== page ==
Theater Experience in Shakespeare's Lifetime

Contemporary theater was very different for audiences

Theatre patrons enjoying performance at the Globe. Getty Images

To fully appreciate Shakespeare, you need to see his plays live on stage. It’s a sad fact that today we typically study Shakespeare's plays out of a book and forego the live experience, but it’s important to remember that he wasn’t writing for today’s literary audience.

Shakespeare was writing for the masses of Elizabethan England, many of whom couldn’t read or write, a fact he would have been well aware of.

The theater was usually the only place the audiences to his plays would be exposed to high culture.

Sometimes it helps to go beyond the texts themselves and consider what the live theater experience would have been like during the Bard’s lifetime, for a more thorough understanding of his works and the context in which they were written.​

Theater Etiquette in Shakespeare’s Time

Visiting a theater and watching a play was very different not just because of who was in the audience, but because of the expectations of how people would behave. Theatergoers were not expected to be still and silent throughout the performance like modern audiences are. Rather, it was the modern equivalent of going to see a popular band, communal and at times raucous, depending on the subject matter of a given performance.

The audience would eat, drink and talk throughout the performance, and theaters were open air and used natural light.

Most plays were performed not in the evening as they are now, but rather in the afternoon or during the daylight.

And plays during that era used very little scenery and few, if any props, instead using language to set the scene most of the time.

Female Performers in Shakespeare’s Time

The custom for contemporary performances of Shakespeare’s plays called for the female roles to be played by young boys.

Women never performed on stage.

How Shakespeare Changed Perceptions of the Theater

Shakespeare saw the public’s attitude towards theater shift during his lifetime. Theater was once considered to be a disreputable pastime and was frowned upon by Puritan authorities, who were worried that it might distract people from their religious teachings.

During the reign of Elizabeth I, theaters were banned within the city walls of London (even though the Queen enjoyed the theater and frequently attended performances in person).

But over time, the theater became more popular, and a thriving “entertainment” scene grew on Bankside, just outside the city walls. Bankside was considered to be a “den of iniquity” with its brothels, bear-baiting pits, and theaters – good company for the world’s greatest and most popular playwright.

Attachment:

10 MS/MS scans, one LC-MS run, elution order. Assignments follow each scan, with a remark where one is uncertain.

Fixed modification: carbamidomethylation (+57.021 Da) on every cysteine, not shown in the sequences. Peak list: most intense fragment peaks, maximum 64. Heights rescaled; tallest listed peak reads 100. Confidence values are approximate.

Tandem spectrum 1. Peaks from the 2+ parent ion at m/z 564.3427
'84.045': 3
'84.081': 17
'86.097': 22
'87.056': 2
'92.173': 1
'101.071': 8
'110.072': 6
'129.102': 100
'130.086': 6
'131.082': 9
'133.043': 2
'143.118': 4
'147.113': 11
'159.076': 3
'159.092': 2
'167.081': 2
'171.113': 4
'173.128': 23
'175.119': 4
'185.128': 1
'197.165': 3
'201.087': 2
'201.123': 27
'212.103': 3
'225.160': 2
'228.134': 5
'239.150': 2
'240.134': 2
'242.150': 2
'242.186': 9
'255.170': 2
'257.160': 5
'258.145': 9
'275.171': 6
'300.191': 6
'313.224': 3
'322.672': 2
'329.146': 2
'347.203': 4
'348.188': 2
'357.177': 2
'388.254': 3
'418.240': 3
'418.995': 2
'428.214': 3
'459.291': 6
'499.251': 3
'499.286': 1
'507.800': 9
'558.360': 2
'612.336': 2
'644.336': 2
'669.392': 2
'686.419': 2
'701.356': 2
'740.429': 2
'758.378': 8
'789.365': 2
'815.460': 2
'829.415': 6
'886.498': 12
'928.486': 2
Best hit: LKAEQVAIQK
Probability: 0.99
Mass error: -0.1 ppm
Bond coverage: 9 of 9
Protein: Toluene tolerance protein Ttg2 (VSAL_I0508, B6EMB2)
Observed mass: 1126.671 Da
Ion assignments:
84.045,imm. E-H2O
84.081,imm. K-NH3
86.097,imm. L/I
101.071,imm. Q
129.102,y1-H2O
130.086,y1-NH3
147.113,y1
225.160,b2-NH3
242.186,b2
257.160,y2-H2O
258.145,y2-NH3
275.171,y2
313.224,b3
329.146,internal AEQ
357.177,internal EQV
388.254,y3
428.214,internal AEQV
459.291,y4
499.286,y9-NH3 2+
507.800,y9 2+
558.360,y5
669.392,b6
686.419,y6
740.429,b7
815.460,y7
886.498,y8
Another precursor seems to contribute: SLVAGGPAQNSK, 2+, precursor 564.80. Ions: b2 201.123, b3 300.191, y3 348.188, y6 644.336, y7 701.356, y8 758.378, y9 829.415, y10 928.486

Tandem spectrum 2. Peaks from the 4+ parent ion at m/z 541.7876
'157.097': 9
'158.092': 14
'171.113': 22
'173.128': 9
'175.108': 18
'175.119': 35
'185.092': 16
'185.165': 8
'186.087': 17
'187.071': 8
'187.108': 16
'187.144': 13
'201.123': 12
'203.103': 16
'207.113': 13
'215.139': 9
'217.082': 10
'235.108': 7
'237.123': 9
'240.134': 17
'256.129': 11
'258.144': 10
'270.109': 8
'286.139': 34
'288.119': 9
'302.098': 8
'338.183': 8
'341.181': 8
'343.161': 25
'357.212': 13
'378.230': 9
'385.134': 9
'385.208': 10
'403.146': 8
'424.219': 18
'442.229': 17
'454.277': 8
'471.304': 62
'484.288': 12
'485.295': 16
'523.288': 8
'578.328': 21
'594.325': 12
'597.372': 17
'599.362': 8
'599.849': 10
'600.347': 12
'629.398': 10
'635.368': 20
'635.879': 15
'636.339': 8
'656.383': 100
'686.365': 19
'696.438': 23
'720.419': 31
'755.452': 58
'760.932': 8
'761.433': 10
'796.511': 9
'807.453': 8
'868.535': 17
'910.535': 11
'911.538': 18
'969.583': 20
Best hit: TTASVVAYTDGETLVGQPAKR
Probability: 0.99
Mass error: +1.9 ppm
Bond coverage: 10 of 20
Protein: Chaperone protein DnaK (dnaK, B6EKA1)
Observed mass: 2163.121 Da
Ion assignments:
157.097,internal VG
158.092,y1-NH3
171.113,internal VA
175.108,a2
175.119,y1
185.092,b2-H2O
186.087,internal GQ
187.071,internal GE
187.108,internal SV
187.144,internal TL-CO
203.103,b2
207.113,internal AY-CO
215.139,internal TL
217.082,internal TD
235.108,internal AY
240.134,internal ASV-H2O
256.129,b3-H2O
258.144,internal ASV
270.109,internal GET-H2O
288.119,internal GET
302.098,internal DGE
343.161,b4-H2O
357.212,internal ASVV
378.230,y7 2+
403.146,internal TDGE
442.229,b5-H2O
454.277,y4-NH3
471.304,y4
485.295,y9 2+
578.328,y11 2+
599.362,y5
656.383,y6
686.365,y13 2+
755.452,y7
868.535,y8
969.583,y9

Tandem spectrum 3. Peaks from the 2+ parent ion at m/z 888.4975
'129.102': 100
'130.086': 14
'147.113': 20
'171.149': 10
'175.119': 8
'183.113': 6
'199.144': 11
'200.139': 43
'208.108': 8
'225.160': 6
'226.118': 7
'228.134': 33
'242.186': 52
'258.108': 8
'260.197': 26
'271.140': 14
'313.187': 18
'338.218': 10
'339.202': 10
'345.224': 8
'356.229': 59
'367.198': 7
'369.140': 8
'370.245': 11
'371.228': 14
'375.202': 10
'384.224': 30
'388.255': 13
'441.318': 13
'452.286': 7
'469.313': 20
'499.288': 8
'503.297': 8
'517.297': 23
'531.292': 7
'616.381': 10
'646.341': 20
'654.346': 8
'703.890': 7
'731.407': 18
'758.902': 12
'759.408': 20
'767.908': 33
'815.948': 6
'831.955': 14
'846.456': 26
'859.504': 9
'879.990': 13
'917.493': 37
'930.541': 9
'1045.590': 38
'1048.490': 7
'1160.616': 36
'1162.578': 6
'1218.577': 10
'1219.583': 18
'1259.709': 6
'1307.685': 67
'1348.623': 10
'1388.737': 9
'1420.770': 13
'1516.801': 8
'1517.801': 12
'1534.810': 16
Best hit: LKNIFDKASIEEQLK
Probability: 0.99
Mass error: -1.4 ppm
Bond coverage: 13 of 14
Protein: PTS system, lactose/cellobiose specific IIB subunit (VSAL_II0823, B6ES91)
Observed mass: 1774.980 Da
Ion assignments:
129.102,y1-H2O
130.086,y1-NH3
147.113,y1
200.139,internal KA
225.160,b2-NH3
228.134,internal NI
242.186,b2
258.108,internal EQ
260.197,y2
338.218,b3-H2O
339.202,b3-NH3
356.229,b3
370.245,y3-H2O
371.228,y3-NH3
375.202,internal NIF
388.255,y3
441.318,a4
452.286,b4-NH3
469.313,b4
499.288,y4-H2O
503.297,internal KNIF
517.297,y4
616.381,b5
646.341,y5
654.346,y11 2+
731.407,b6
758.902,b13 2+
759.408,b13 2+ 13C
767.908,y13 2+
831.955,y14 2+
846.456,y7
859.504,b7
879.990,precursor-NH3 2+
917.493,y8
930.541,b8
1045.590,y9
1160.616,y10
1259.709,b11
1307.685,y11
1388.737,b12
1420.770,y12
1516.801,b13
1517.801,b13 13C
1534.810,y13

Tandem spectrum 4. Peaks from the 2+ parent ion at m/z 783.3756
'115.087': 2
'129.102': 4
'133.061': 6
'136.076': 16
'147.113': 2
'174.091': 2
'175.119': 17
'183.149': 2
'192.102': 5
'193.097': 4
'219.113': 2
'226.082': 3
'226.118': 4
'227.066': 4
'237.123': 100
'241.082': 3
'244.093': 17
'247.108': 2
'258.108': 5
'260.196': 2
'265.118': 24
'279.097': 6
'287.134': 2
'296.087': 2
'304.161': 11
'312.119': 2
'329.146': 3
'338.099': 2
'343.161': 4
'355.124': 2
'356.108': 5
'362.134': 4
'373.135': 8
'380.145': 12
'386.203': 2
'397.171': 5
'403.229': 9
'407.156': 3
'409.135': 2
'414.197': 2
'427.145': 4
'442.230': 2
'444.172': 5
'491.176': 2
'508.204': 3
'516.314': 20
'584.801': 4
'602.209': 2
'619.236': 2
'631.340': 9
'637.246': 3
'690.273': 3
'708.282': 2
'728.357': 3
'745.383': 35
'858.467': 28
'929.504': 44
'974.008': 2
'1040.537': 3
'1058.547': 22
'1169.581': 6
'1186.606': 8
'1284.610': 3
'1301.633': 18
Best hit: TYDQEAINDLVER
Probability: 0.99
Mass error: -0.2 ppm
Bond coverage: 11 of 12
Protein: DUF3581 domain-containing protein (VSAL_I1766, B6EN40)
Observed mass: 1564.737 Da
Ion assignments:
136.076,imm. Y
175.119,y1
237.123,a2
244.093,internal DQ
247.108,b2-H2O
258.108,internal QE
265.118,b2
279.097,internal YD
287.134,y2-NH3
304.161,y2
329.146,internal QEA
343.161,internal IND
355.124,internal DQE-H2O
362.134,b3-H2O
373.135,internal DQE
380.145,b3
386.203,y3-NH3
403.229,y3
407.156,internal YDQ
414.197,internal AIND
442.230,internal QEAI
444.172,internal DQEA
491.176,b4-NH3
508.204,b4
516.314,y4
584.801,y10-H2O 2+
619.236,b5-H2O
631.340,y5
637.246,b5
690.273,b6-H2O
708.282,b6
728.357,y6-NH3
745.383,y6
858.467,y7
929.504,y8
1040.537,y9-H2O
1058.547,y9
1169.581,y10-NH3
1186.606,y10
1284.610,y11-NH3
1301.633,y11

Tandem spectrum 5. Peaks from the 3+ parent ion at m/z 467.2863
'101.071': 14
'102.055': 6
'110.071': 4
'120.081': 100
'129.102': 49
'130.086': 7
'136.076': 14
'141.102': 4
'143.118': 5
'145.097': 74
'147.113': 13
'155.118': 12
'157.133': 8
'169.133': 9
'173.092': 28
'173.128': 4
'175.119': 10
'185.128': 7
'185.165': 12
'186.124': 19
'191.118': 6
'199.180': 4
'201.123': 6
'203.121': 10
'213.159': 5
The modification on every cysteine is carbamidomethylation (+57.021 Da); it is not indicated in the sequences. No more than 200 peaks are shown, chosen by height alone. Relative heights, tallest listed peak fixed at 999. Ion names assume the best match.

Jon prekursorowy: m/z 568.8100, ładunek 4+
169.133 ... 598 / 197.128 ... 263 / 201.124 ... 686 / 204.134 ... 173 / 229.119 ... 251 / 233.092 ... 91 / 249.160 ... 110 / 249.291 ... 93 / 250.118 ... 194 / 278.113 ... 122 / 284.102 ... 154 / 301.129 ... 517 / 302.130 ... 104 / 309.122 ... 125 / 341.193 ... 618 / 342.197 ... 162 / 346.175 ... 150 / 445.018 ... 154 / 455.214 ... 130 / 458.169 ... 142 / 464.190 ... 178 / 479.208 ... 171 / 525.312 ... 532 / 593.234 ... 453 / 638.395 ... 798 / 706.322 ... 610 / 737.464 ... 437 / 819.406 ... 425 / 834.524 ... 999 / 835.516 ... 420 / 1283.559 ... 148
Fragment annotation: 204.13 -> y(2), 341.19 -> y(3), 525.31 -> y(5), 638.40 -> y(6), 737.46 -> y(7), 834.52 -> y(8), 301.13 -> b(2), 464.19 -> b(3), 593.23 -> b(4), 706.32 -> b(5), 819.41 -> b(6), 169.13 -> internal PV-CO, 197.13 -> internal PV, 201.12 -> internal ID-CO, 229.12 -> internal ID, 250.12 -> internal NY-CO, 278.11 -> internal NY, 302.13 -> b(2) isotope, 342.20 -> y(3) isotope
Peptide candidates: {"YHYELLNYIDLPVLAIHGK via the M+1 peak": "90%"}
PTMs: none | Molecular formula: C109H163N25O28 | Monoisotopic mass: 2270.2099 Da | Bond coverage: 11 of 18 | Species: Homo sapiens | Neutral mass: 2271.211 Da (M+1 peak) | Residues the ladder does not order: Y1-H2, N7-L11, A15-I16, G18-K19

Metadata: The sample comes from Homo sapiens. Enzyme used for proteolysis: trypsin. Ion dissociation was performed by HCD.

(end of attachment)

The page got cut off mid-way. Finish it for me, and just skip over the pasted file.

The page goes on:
The Acting Profession During Shakespeare’s Time

Even more so than they are now, Shakespeare’s contemporary theater companies were extremely busy. They would perform around six different plays each week, which could only be rehearsed a few times beforehand.

Also, there was no separate stage crew like theater companies have today; every actor and stagehand would have to help make costumes, props, and scenery.

The Elizabethan acting profession worked on an apprentice system, making it very hierarchical. Even Shakespeare would have had to rise up through the ranks. Shareholders and general managers were in charge and profited the most from the company’s success.

Actors were employed by the managers and became permanent members of the company. And boy apprentices were at the bottom of the hierarchy. Sometimes they were allowed to act in small roles or play the female characters.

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Jamieson, Lee. "Theater Experience in Shakespeare's Lifetime." ThoughtCo, Sep. 5, 2017, thoughtco.com/theater-experience-in-shakespeares-lifetime-2985243. Jamieson, Lee. (2017, September 5). Theater Experience in Shakespeare's Lifetime. Retrieved from https://www.thoughtco.com/theater-experience-in-shakespeares-lifetime-2985243 Jamieson, Lee. "Theater Experience in Shakespeare's Lifetime." ThoughtCo. https://www.thoughtco.com/theater-experience-in-shakespeares-lifetime-2985243 (accessed December 14, 2017).